Office, classroom 50 dBA Moderate
Living room 40 dBA  
Bedroom at night 30 dBA Quiet
Broadcast studio 20 dBA  
Rustling leaves 10 dBA Barely audible

The human hearing system has different sensitivities at different frequencies. This means that the perception of noise is not at all equal at every frequency. Noise with significant measured levels (in dB) at high or low frequencies will not be as annoying as it would be when its energy is concentrated in the middle frequencies. In other words, the measured noise levels in dB will not reflect the actual human perception of the loudness of the noise. That's why we measure the dBa level. A specific circuit is added to the sound level meter to correct its reading in regard to this concept. This reading is the noise level in dBA. The letter A is added to indicate the correction that was made in the measurement. Frequencies below 1kHz and above 6kHz are attenuated, where as frequencies between 1kHz and 6kHz are amplified by the A weighting.

The test

We startup a benchmark and leave it running for a while. The fan rotational speed remains constant. We take the dBA meter, move away 75 CM and then aim the device at the active fan on the graphics card.

We measure roughly 42 dBa on this  card. So noise wise this is pretty normal. As always I have to state that this is a very subjective test and that dBa level includes all noise in the environment.

PureVideo HD

The in April released GeForce 8600 and 8500 products will have a newly revised video engine that will help you to decode all that Blu-ray and HD-DVD madness. This engine and respective software is labeled Purevideo HD.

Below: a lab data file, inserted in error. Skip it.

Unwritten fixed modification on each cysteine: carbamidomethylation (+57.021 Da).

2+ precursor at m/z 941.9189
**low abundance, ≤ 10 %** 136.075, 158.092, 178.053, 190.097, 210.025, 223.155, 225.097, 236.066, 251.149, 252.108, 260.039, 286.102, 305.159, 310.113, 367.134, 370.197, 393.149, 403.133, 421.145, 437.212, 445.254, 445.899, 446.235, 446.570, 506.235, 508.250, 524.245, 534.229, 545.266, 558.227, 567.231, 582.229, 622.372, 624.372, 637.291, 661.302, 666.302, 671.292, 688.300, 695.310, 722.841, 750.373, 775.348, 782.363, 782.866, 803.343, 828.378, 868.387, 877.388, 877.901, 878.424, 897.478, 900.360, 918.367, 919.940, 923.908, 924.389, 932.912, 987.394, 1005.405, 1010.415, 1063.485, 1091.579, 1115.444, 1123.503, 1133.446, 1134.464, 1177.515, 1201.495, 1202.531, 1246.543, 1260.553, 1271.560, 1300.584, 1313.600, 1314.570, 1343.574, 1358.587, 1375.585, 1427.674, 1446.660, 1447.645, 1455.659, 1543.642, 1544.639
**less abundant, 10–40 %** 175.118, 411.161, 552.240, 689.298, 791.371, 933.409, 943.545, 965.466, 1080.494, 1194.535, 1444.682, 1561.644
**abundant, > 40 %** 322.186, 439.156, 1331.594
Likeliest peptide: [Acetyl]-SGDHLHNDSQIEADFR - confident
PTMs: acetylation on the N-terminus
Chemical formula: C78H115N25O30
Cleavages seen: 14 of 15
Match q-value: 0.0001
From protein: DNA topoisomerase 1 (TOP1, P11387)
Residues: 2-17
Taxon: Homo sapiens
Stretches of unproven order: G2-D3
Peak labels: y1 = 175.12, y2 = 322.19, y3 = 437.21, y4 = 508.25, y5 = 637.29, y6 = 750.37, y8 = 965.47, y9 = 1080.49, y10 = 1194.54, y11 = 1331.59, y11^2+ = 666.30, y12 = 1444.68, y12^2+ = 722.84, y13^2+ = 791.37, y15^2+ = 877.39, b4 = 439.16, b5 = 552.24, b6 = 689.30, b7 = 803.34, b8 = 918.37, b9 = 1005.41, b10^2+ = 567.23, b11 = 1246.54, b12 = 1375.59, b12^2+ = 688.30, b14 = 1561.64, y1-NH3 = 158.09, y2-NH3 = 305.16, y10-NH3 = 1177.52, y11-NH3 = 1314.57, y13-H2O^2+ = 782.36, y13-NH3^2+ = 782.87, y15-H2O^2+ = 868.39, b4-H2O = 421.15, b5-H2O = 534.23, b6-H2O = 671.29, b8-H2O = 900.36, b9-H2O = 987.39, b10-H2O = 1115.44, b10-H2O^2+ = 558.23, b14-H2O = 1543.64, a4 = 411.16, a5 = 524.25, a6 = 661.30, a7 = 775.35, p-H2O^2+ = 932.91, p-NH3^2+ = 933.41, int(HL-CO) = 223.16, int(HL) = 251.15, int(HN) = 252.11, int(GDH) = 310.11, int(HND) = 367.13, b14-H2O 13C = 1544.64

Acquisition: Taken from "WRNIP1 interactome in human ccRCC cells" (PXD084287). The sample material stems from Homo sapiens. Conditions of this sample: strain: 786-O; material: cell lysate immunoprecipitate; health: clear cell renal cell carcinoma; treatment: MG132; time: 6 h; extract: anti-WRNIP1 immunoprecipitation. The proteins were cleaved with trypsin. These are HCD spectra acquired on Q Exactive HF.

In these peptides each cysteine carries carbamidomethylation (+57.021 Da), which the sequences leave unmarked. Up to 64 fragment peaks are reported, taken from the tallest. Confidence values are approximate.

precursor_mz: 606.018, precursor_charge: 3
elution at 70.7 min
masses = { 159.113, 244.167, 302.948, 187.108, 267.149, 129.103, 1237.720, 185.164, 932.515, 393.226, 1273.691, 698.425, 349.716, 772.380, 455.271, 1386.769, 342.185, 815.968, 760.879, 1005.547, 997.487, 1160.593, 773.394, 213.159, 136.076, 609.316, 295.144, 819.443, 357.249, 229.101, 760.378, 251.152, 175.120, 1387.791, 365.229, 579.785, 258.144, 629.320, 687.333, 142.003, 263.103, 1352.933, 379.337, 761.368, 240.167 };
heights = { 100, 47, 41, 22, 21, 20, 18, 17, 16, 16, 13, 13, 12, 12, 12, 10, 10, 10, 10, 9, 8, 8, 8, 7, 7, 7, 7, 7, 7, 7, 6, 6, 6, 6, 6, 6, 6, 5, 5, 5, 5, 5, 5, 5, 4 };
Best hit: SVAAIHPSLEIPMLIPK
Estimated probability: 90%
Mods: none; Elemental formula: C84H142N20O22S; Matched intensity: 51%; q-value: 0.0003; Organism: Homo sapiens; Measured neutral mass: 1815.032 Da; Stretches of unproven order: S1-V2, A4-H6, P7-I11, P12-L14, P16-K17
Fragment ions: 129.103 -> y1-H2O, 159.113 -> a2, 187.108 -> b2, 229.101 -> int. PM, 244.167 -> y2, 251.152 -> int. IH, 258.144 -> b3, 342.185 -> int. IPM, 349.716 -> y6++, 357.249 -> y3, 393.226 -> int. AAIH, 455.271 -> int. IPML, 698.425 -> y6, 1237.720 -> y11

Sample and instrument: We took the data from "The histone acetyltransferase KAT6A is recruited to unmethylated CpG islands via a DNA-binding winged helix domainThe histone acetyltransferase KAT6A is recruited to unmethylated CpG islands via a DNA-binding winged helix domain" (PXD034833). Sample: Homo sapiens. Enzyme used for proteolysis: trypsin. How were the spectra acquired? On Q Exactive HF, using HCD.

The video engine provides HD video playback up to resolutions of 1080p. G84 and G86 support hardware accelerated decoding of H.264 video as well. The cards also feature advanced post-processing video algorithms. Supported algorithms include spatial-temporal de-interlacing, inverse 2:2, 3:2 pull-down and 4-tap horizontal and 5-tap vertical video scaling.

PureVideo HD is is a video engine built into the GPU (this is dedicated core logic) and thus is dedicated GPU-based video processing hardware, software drivers and software-based players that accelerate decoding and enhance image quality of high definition video in the following formats: H.264, VC-1 and MPEG-2 HD.

In my opinion two key factors are a big advantage. First off to allow offloading the CPU by allowing the GPU to take over a huge sum of the workload. HDTV decoding through a VC-1 file, for example, can be very demanding for a CPU. These media files can peak to 20 Mbit/sec easily as HDTV streams offer high-resolution playback in 1280x720p or even 1920x1080p without framedrops and image quality loss. Secondly image quality enhancements like deblocking.

The engine got revised. The previous engine was already rather good. It did get a little better though as the new engine offloads another chunk of what the CPU normally does namely it now handles Bitstream processing (format of the data found in some stream of bits used in a digital communication or storage application) and a function called inverse transform as well. Unfortunately .. the biggest format being used right now is VC-1 and NVIDIA does not fully handle it's bitstream decoding.

To be able to use PureVideo HD you'll need a GeForce 8600 or 8500, PureVideo software or highly recommended the latest PowerDVD.

We have not finalized Purevideo HD results but during playback of HD content expect slightly high than 8600 GT CPU utilization and for HQV-HD expect roughly 45 points. Since the card is not HDCP capable we can not recommend it in a HTPC system.